Penalties are much less powerful than the tank, and it lacks the simplicity of a red card that draws on a football field. But it is not entirely useless. Behind every punishment is a world of practical and moral choices. To find out the options, journalist Franca Hummels took a look in the engine room.
When a country violates human rights on a large scale that cannot be explained in words, the EU countries have agreed to draw consequences from it. For example with sanctions – like now against Russia, after the invasion of Ukraine. International law has been violated and the security of the rest of Europe is at risk. This is why EU leaders have evolved heavier sanctions on Russia.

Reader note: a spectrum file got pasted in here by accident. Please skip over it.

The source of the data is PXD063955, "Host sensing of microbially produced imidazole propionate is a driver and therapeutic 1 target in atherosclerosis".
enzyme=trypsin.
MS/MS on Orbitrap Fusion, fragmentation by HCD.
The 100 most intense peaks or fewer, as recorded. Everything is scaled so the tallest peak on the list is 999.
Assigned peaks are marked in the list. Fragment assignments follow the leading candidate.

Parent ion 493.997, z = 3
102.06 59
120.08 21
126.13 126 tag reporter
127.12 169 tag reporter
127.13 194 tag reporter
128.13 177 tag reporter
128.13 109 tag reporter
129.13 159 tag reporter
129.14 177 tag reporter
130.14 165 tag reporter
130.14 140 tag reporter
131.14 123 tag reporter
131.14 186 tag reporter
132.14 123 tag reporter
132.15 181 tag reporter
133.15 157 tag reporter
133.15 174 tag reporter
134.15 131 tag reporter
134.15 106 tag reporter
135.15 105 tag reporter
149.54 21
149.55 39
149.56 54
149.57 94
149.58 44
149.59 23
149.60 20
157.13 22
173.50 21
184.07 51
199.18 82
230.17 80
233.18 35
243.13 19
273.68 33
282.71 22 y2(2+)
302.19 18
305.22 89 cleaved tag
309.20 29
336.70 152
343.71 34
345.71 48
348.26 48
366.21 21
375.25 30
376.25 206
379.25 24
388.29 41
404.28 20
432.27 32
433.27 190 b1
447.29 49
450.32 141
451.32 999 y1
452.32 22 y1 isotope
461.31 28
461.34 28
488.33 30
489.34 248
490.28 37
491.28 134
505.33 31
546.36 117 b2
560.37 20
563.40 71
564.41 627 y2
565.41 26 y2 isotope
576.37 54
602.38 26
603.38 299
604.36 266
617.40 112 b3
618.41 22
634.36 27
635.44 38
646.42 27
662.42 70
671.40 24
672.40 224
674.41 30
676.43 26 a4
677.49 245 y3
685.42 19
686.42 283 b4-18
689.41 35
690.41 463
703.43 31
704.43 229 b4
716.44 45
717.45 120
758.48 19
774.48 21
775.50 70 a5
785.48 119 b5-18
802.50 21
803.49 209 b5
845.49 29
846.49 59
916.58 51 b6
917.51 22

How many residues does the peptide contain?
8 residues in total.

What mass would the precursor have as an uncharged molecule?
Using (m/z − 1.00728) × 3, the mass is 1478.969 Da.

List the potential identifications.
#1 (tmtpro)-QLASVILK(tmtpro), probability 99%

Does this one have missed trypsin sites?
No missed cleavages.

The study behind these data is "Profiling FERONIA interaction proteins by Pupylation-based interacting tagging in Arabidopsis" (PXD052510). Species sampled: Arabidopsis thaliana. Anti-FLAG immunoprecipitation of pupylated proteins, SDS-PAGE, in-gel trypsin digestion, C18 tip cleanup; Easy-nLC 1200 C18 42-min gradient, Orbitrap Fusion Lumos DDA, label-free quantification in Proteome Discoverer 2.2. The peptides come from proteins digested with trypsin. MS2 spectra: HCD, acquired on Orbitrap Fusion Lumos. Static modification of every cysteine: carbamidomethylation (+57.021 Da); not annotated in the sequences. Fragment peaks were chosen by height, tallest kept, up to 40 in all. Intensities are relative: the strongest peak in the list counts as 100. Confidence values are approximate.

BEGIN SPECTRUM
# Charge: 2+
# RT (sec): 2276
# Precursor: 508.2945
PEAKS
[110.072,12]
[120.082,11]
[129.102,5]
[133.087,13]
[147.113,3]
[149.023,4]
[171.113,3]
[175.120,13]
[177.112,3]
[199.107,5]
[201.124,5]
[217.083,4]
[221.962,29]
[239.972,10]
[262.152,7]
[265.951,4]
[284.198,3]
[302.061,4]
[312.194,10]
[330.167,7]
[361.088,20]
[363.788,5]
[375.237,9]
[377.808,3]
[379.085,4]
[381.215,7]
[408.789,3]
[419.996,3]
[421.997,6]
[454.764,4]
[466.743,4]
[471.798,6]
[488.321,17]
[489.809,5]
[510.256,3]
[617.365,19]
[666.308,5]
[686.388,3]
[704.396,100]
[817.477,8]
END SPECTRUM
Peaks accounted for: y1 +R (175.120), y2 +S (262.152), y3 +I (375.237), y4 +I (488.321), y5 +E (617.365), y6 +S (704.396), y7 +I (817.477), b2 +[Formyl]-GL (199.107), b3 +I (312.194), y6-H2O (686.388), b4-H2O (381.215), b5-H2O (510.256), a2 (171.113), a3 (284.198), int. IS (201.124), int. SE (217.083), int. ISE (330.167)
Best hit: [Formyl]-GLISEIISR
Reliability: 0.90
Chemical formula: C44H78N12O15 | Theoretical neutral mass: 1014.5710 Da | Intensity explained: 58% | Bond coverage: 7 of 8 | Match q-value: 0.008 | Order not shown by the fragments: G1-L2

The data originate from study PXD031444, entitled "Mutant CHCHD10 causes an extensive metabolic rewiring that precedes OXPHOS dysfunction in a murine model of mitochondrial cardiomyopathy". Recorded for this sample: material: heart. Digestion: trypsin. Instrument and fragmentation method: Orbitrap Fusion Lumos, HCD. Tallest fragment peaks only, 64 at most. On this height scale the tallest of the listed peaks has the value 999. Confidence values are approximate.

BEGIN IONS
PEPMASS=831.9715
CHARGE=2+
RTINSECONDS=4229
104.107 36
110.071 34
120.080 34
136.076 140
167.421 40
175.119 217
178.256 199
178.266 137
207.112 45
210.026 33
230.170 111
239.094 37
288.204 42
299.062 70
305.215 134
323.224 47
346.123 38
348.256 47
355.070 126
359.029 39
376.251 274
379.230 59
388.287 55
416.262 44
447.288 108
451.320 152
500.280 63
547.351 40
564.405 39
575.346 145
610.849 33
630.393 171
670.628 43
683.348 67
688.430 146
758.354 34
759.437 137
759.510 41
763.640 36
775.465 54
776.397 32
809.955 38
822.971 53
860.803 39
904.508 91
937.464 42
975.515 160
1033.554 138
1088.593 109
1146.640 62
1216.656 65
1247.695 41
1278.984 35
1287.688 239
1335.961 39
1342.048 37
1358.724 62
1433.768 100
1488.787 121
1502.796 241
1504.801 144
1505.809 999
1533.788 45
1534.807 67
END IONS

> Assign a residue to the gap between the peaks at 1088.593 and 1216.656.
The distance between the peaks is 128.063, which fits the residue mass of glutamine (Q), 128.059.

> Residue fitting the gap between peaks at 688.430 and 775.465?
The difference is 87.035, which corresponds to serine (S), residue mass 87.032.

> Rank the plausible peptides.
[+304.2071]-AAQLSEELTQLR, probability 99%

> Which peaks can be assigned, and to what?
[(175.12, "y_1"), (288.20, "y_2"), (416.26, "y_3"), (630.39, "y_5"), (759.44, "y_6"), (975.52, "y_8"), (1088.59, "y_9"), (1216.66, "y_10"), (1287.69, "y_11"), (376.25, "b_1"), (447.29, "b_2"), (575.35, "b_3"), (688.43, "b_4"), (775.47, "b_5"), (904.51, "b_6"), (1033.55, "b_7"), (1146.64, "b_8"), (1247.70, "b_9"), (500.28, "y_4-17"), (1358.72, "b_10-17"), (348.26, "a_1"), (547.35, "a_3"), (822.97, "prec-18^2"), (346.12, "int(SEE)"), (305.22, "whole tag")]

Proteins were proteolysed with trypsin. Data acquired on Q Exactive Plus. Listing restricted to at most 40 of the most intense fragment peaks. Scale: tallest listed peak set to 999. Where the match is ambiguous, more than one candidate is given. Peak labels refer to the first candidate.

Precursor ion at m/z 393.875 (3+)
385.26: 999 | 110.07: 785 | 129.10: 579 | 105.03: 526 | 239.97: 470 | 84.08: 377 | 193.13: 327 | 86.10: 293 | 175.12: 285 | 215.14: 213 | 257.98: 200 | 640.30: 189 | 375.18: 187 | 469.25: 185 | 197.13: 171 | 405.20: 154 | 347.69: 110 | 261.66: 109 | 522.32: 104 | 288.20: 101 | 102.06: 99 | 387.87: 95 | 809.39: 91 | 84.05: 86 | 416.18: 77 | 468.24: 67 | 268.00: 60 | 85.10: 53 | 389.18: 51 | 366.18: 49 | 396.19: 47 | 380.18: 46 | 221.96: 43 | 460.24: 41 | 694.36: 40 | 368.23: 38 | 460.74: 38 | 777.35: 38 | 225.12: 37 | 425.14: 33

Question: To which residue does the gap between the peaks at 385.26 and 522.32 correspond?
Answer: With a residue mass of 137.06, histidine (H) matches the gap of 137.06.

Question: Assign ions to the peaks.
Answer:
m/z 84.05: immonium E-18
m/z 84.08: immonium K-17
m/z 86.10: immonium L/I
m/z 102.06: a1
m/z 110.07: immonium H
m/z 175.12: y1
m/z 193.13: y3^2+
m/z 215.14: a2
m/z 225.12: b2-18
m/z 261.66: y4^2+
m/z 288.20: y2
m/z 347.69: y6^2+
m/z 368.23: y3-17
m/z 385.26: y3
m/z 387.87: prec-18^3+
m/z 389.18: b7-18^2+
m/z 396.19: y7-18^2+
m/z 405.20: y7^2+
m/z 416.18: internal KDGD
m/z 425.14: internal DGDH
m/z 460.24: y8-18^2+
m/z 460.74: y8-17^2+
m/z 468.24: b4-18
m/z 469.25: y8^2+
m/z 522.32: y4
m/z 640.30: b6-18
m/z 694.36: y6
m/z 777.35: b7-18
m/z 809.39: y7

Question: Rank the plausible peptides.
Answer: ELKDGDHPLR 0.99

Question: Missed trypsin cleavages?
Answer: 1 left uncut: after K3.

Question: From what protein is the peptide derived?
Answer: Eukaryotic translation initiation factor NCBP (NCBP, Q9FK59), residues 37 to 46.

Sanctions aim to change the behavior of those in power who violate human rights. Personal sanctions, such as entry bans and foreign asset freezes, can remove the leader. He could no longer use his money to stay in power. And when his friends see their Mediterranean vacations going up in smoke because their yacht is in chains, they might turn on him. The goal is to make the life of the commander in question as difficult as possible from the outside, and to give him a simple way…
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